A survey of the kephalaia in the four Gospels [of Alexandrinus] indicates that their placement is not haphazard but reflects an evaluation of the flow of the narratives and shows insight into the meaning of the story. Some breaks are close together, but others are widely separated. There are considerable differences in the length of the sections, reflecting a perception of the nature of the text by those responsible for the sectioning. Even a glance at the headings assigned to the kephalaia reveal the large element of commonality between the four Gospels (e.g. the headings of Mt. A6, Mk A4 and Lk. A12 that all read ‘Concerning the leper’), but they also bring to light, at times, what is distinctive about particular Gospels (e.g. the differing themes of the birth narratives in Matthew and Luke). . . . The function of a textual break in separating or joining material has at times provided . . . exegetical insights. One clear trend within all four Gospels is the highlighting of the element of the miraculous in the ministry of Jesus and (the reverse side of this) the downplaying of his teaching. The headings usually focus on the fact of controversy between Jesus and the religious leaders rather than what issues were controverted. The lack of attention given to dominical passion predictions and the paucity of divisions within the passion narrative itself suggest that there is little focus upon the suffering and atoning death of Jesus. Instead the divisions in the passion narratives reflect a homiletical tradition (or liturgical usage) in which there is a moralistic focus on positive and negative ethical examples (172–74).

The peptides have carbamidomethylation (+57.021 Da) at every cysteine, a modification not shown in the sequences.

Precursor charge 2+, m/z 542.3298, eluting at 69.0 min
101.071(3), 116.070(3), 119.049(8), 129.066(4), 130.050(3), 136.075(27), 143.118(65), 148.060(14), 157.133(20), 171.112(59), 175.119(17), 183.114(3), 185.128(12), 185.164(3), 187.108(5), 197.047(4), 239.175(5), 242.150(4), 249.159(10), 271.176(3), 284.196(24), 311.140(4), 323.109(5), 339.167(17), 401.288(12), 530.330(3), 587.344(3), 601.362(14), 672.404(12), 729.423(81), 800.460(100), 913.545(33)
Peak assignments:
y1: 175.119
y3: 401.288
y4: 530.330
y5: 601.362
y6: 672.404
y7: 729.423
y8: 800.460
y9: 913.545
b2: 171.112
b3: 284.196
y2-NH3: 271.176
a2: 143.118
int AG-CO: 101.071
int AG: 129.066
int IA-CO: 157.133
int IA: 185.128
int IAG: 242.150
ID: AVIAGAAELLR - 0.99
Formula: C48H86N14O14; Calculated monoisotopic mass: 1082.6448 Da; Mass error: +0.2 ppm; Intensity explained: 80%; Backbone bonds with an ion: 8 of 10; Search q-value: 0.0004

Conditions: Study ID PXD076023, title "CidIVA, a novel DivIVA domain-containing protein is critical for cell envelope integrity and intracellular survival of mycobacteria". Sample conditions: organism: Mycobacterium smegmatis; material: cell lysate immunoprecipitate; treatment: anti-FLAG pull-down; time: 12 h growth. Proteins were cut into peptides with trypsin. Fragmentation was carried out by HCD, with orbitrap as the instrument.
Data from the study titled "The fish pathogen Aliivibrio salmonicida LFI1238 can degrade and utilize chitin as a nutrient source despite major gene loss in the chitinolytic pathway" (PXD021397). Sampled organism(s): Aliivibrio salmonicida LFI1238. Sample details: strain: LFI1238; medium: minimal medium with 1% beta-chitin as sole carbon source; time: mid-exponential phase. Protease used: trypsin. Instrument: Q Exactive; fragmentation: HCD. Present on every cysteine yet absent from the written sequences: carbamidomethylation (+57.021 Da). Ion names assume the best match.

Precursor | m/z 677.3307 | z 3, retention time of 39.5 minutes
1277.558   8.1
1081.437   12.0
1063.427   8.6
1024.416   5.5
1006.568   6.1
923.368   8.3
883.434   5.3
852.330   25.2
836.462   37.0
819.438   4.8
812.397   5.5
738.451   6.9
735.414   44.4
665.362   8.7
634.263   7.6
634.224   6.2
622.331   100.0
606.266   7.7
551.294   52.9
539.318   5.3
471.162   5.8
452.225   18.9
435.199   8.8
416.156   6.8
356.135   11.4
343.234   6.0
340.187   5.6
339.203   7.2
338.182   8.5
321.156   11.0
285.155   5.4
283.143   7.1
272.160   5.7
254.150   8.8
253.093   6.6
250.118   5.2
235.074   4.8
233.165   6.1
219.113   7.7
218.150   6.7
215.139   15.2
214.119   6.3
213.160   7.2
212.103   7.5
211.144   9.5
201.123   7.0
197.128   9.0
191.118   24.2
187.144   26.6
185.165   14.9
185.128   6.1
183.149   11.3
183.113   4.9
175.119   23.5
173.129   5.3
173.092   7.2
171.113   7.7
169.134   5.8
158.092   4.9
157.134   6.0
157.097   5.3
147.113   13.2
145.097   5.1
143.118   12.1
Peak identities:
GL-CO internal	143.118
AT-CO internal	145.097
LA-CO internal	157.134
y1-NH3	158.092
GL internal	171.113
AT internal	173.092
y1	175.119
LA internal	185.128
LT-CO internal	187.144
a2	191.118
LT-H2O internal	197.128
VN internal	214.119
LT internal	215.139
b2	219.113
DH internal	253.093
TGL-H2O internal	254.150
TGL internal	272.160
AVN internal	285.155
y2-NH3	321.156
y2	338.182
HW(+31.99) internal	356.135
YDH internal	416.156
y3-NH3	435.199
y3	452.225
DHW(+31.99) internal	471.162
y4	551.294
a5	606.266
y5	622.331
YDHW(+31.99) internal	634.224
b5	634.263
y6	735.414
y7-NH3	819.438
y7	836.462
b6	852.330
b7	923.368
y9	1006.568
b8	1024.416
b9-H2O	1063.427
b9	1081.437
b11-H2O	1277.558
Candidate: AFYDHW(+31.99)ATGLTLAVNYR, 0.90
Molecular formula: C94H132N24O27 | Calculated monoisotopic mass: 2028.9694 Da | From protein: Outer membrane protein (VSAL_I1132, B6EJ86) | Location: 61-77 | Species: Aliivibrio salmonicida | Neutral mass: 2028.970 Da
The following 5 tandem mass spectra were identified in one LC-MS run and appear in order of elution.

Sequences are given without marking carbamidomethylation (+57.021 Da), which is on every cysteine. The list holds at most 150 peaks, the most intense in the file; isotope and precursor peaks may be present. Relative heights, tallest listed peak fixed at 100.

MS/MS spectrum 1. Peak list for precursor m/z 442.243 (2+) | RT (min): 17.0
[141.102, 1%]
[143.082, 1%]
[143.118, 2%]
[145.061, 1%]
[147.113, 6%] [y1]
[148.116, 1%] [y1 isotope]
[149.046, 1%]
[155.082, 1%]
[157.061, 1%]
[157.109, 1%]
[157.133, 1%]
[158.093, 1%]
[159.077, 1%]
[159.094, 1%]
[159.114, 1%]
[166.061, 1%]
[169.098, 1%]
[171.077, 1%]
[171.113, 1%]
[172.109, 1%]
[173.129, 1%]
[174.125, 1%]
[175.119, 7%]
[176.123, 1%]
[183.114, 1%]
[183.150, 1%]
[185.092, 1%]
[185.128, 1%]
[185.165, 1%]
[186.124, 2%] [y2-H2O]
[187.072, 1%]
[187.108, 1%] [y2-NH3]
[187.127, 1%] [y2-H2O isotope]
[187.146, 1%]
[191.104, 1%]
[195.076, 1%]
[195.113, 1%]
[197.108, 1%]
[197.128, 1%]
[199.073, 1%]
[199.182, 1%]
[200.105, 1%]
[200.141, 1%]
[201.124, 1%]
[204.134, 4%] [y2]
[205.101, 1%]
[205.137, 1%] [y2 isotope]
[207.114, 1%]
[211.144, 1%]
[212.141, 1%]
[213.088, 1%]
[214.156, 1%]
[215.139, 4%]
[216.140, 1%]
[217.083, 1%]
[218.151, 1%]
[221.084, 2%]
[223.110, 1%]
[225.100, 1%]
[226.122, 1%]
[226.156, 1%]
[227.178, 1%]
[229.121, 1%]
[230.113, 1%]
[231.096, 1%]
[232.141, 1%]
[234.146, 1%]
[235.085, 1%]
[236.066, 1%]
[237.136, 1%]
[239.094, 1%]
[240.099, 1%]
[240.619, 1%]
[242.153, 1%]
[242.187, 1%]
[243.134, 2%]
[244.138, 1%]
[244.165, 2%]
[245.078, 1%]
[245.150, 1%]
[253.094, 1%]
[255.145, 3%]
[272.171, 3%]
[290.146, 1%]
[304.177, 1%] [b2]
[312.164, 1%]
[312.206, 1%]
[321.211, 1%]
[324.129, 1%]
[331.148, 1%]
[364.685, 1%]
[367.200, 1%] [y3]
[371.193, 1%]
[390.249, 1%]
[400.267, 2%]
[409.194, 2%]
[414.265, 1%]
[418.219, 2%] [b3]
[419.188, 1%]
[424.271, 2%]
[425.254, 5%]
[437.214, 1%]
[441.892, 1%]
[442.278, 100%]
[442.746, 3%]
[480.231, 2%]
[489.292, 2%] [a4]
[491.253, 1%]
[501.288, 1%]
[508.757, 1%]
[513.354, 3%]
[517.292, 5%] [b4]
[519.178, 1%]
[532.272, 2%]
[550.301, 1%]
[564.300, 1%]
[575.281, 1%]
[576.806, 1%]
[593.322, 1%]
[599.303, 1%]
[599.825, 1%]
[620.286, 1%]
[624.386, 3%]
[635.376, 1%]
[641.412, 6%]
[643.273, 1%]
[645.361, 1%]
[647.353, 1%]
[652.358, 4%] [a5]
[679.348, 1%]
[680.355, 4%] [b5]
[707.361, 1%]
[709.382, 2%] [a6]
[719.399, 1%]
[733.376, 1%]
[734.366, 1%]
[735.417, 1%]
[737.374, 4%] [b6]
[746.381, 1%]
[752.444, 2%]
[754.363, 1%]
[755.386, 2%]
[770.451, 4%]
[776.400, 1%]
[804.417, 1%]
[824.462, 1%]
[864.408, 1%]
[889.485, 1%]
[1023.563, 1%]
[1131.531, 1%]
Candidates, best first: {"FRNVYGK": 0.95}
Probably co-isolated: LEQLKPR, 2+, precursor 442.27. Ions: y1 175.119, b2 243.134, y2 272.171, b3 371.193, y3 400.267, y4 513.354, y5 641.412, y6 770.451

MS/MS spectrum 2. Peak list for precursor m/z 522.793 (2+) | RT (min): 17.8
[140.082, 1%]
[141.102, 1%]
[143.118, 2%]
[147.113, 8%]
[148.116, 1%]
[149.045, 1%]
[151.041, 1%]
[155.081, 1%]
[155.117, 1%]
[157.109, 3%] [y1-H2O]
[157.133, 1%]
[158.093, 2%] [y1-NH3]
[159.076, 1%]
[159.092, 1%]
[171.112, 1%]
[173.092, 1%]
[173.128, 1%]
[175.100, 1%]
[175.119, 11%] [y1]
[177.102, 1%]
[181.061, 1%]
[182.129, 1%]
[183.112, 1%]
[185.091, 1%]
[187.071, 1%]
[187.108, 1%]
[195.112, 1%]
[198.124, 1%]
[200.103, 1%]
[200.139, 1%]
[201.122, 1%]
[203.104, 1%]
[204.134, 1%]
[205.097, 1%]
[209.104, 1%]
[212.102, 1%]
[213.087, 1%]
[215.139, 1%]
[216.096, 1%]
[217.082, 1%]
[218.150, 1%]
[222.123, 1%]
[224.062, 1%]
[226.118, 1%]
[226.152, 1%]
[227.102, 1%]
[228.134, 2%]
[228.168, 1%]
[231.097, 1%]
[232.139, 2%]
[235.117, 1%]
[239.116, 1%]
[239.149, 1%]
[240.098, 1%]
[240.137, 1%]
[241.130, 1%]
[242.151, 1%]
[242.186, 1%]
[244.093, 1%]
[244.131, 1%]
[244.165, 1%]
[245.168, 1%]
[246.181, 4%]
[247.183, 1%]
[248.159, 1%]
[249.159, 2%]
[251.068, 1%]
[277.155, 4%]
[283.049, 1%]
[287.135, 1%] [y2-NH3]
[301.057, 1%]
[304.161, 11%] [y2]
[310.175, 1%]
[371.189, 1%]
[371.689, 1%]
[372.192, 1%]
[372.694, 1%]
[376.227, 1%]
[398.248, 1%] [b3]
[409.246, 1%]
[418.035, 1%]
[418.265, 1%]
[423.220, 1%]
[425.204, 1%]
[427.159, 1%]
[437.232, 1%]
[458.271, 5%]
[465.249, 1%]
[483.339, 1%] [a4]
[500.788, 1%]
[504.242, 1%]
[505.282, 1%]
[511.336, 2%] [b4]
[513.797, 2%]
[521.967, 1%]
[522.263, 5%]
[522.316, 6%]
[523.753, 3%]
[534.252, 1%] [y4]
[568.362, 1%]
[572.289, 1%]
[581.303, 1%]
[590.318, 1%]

David Lincicum has the latest article in the Journal of Greco-Roman Christianity and Judaism, “The Origin of “Alpha and Omega” (Revelation 1.8; 21.6; 22.13): A Suggestion.” Lincicum takes his point of departure from the fact that
[Some] scholars have suggested that the title ‘Alpha and Omega’ in Revelation arose through reflection on the Greek form of the divine name, ΙΑΩ. This note takes up and extends that evidence to put forth the possibility that John ‘exegeted’ the divine name, in light of Isaiah 40–48 and emerging scribal practices of abbreviating the nomina sacra, as a reference to Jesus as the Alpha and Omega (Lincicum 128).
In particular, Lincicum concludes that
Steeped in the already considerable Christian tradition of identifying Yahweh’s predicates and actions with those of Jesus, often by means of the Greek translation of Yahweh as ‘Lord’ (κύριος), John wondered what it might mean to identify Jesus by means of that alternative rendering of the tetragrammaton into Greek, ΙΑΩ. He held ΙΑΩ in his mind while reading or hearing Isaiah 40–48 and the temporal merisms there applied to Yahweh, ‘the first and the last’ and ‘the beginning and the end’. Knowing by Christian conviction that ΙΑΩ ultimately was to be referred to Jesus, he was struck by the alphabetical merism, that is, the alpha and omega, included in the divine title, and with how well this might express and stand in continuity with the other two merisms derived from Isaiah. This left the initial iota unaccounted for; might this have been a divinely ordained reference to the initial letter of Jesus’ name? Thus: Jesus is the Alpha and Omega (Lincicum 132–33).